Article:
The Superfund Basic Research Program (SBRP), in collaboration with the Environmental Protection Agency (EPA), presents the 2007 edition of RiskeLearning “Nanotechnology: Applications and Implications for Superfund,” a series of online seminars to highlight the potential of nanotechnology to support characterization and remediation of hazardous waste sites as well as explore the potential risks of this new class of compounds.
Nanotechnology refers to the development and use of nanomaterials (substances with one dimension less than 100 nanometers) which possess unique optical, magnetic, or electrical properties. Nanomaterials are already appearing in commerce as additives or modifications to industrial and consumer products, and as novel drug delivery agents. Nanotechnologies and nanomaterials are expected to provide major societal and environmental benefits. While governments, industry, and academia are excited about potential benefits that may arise, there is also an acknowledgement of the need to understand and consider potential human health and environmental issues.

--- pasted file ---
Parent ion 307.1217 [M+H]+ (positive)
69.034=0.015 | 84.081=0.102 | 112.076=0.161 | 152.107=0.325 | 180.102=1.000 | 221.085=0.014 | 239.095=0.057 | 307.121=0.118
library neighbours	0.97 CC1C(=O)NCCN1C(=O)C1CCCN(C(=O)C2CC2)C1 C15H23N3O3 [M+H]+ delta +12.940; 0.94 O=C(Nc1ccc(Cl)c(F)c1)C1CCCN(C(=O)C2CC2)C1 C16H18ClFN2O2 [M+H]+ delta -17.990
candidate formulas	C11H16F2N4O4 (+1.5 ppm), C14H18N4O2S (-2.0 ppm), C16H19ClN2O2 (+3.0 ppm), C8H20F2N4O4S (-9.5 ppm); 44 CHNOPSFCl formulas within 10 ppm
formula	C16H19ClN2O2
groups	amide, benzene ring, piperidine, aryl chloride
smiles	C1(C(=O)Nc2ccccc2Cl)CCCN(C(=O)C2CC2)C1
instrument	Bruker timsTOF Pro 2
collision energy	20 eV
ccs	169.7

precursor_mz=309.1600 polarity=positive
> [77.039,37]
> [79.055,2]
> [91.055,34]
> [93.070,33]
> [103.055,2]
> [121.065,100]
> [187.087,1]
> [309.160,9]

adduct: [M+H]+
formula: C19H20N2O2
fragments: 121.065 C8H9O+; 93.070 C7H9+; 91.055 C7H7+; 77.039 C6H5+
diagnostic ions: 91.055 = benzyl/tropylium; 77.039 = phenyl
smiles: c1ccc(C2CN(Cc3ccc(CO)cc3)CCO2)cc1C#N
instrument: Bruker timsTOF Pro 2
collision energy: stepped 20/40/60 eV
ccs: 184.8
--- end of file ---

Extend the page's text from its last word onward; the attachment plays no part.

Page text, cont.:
This session will provide an introduction to the subsequent RiskeLearning seminars by covering definitions, forms and uses of nanotechnology. Superfund-related issues will be discussed including how these materials may be used to detect or treat contaminated media as well as recent efforts by the Environmental Protection Agency (EPA), the National Toxicology Program (NTP), and the National Nanotechnology Initiative (NNI). to characterize the risks these materials may pose. The session will feature Dr. Nora Savage, at the EPA’s Office of Research and Development as well as Dr. Nigel Walker, at NTP, based at the National Institute of Environmental Health Sciences (NIEHS). The session will be moderated by Dr. William Suk, Director of SBRP at NIEHS.